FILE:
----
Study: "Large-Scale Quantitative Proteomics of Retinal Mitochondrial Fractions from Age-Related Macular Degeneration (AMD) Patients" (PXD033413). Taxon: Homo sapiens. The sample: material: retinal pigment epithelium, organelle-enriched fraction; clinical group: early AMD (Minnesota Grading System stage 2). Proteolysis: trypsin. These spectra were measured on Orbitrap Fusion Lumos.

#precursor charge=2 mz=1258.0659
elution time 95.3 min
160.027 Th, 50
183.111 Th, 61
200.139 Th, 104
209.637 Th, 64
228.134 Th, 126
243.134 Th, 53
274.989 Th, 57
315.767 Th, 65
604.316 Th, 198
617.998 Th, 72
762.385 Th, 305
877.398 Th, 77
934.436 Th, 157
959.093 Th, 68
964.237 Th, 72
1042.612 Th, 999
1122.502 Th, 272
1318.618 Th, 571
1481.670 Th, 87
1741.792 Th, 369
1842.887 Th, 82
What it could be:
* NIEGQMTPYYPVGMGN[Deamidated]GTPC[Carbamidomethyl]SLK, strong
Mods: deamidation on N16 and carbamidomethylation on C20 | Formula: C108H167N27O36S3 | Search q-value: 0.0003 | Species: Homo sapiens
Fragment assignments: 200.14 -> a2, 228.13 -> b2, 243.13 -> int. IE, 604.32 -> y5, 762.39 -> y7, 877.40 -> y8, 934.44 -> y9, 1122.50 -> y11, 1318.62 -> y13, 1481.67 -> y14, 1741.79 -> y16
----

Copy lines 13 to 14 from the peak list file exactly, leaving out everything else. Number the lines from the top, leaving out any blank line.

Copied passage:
617.998 Th, 72
762.385 Th, 305